The PWFA requires a covered employer (with 15 or more employees) to provide reasonable accommodations for a qualified employee’s or applicant’s known limitations related to, affected by, or arising out of pregnancy, childbirth, or related medical conditions, unless the accommodation will cause an undue hardship on the operation of the business.

  • A reasonable accommodation is any modification or adjustment to a job or the work environment that will enable an affected applicant or employee to participate in the application process or to perform essential job functions. 
  • An undue hardship is defined as an action requiring significant difficulty or expense when considered in light of a number of factors.

Some Accommodations Are Presumptively Reasonable
The following accommodations for pregnant employees are presumed to be reasonable, meaning an employer will need an exceptionally good rationale for denying them based on undue hardship:

  1. Allowing an employee to carry or keep water near and drink, as needed.
  2. Allowing an employee to take additional restroom breaks, as needed.
  3. Allowing an employee whose work requires standing to sit and whose work requires sitting to stand, as needed.
  4. Allowing an employee to take breaks to eat and drink, as needed.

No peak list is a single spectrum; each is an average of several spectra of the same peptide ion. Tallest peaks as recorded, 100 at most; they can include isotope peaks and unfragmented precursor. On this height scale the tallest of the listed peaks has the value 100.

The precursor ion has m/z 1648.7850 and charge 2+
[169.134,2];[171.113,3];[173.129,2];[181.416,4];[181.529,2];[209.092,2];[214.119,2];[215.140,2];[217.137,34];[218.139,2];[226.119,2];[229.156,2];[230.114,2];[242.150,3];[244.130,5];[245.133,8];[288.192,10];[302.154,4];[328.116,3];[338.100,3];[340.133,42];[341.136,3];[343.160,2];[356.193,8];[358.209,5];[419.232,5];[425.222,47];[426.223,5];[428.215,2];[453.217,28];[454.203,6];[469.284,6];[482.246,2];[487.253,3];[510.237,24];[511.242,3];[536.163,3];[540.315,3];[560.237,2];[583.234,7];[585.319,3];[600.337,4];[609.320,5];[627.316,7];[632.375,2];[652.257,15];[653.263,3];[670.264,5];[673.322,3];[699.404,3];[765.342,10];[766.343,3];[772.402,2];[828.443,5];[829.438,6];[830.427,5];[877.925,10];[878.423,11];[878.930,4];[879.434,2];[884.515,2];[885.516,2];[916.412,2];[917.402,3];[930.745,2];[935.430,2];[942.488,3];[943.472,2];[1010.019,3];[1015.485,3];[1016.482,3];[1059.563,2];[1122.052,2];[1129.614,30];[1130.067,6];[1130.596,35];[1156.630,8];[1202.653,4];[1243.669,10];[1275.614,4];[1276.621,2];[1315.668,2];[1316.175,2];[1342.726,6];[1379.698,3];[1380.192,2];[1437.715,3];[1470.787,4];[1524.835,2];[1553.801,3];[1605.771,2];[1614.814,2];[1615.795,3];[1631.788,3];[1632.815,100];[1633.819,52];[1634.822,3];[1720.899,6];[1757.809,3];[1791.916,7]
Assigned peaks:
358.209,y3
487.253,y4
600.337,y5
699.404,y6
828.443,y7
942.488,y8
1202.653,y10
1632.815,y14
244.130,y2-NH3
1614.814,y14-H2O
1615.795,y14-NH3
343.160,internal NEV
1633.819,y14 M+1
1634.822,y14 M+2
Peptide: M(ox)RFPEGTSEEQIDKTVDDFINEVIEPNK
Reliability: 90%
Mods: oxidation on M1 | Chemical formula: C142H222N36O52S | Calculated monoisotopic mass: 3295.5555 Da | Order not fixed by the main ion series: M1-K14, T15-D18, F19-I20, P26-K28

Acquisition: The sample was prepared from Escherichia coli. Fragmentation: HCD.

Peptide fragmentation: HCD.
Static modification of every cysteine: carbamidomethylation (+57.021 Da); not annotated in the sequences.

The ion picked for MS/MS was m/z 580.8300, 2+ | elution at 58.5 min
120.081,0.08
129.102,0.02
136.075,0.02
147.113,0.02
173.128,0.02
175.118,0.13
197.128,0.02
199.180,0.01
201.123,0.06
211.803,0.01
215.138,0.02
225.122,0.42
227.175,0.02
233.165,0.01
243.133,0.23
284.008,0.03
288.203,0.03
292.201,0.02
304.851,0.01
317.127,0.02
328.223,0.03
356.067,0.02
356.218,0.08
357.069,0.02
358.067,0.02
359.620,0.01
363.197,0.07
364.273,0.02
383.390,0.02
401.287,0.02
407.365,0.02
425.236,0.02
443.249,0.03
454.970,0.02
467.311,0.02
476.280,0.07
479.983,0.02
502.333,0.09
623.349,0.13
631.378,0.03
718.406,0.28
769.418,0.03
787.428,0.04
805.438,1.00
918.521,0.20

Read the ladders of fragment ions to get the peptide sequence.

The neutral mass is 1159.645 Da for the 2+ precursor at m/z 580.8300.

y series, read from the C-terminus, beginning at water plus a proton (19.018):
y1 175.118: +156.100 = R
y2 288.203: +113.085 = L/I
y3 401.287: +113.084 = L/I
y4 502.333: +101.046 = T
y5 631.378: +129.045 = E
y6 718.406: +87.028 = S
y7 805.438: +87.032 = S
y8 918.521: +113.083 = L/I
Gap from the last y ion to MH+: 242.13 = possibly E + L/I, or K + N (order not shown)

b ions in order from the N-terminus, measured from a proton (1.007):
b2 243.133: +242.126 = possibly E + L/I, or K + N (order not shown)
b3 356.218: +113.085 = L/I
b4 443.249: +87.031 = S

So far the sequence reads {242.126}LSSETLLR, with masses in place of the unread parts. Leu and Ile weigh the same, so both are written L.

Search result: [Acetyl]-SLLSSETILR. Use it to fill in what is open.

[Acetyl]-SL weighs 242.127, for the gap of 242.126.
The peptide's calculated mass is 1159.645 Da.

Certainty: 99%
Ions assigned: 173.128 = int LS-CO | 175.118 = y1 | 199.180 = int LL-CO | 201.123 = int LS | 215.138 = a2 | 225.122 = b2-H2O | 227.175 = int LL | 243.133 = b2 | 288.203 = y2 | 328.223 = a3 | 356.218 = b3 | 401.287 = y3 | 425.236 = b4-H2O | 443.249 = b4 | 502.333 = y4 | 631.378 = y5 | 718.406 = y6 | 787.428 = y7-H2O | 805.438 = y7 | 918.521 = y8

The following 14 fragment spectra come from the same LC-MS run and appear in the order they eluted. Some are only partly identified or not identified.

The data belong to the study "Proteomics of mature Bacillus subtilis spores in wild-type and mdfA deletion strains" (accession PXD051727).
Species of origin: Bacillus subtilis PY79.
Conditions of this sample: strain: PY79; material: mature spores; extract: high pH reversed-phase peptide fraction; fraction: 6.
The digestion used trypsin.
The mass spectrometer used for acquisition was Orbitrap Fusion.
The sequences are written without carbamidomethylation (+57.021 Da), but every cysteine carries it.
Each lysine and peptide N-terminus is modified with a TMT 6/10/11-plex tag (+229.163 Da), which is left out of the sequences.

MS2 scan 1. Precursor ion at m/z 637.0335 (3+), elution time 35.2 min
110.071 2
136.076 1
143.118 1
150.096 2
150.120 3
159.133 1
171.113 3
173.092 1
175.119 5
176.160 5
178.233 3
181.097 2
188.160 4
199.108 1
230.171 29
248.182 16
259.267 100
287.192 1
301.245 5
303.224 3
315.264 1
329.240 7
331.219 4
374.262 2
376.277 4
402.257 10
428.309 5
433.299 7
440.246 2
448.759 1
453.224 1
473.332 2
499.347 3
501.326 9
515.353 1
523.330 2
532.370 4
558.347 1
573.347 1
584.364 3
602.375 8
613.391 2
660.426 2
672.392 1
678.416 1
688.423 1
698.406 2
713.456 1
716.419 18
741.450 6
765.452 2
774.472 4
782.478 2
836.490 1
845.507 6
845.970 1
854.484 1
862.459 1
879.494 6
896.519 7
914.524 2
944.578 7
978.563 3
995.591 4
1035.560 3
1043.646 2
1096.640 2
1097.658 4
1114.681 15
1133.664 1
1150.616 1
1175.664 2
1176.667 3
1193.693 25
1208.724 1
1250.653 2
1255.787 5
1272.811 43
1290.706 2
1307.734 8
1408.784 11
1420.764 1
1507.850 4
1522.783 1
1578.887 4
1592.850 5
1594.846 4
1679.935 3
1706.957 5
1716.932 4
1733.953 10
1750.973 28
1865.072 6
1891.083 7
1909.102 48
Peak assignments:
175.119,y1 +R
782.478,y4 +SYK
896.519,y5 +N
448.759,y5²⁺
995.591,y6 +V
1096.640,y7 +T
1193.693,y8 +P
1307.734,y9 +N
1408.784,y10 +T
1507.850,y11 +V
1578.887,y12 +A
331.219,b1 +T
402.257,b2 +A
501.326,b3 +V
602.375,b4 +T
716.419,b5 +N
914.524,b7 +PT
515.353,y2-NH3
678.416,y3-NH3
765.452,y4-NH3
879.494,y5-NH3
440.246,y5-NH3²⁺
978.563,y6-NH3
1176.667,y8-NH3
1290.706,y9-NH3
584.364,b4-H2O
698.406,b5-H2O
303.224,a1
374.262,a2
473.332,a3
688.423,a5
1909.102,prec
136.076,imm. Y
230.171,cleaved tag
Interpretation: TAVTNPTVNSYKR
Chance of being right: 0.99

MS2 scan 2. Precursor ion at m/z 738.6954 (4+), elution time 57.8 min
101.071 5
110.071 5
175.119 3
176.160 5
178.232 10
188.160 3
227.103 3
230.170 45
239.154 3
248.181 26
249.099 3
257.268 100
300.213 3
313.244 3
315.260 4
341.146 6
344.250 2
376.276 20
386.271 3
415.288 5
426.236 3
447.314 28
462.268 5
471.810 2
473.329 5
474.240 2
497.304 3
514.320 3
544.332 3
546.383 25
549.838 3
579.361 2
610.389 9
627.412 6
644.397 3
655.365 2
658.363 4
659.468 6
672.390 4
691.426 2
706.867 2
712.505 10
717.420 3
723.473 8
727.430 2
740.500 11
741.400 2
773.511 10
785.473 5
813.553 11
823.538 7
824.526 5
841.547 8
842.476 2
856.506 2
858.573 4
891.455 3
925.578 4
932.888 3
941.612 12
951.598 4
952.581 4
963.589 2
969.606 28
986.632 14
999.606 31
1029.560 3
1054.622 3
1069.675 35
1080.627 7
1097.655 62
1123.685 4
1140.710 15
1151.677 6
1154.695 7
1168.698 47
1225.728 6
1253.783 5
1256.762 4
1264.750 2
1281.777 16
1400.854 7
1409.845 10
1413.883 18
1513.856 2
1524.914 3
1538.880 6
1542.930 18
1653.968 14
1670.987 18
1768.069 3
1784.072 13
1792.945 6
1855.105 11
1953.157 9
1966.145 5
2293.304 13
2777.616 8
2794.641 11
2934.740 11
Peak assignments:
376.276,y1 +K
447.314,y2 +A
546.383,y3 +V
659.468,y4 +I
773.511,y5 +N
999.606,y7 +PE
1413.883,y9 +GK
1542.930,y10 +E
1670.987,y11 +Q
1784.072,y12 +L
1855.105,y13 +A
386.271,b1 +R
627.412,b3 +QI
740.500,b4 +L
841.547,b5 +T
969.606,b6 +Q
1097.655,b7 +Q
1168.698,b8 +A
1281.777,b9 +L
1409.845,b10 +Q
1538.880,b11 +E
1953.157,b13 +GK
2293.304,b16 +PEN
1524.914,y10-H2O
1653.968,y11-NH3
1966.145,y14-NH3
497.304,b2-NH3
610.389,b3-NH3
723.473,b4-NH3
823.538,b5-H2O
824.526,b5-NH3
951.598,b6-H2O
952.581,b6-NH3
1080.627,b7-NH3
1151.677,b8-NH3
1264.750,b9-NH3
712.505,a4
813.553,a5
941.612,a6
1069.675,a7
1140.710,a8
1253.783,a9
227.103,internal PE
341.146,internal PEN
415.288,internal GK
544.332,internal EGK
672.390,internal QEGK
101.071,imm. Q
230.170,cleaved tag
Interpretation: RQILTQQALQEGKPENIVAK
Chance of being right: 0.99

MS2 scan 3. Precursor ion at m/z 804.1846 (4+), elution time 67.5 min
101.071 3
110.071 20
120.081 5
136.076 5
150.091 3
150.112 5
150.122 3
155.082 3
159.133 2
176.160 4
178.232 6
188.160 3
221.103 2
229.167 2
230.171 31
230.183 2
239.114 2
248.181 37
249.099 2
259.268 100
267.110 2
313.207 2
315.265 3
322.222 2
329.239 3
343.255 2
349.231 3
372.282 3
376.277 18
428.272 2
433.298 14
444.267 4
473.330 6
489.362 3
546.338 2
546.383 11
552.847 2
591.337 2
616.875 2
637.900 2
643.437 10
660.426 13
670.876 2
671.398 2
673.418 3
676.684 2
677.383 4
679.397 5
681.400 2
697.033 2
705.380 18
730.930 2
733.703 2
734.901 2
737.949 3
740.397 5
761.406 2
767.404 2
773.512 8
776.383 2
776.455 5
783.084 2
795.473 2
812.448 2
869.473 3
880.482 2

Requests for Documentation Are Limited
Employers can only ask for documentation to support a request for accommodation when it’s reasonable under the circumstances. Blanket policies that automatically require documentation aren’t permitted. When collecting documentation is permitted, employers can only request the minimum amount that confirms the employee’s condition, verifies that it’s related to pregnancy, childbirth, or a related condition, and describes the adjustment that the employee needs.

Employers Can’t Require “Magic Words” or Special Forms
An employee’s request for accommodation can be made orally, in writing, or by any other effective means. Employers can’t require that it be in a specific format or use specific language for them to acknowledge the request. Employers also can’t require that supporting documentation be on a specific form.

Accommodations Should Be Provided Without Delay
Once an employee makes a request for accommodation, the employer should do their best to provide it (or an interim accommodation) as soon as possible, even if supporting documentation will ultimately be required.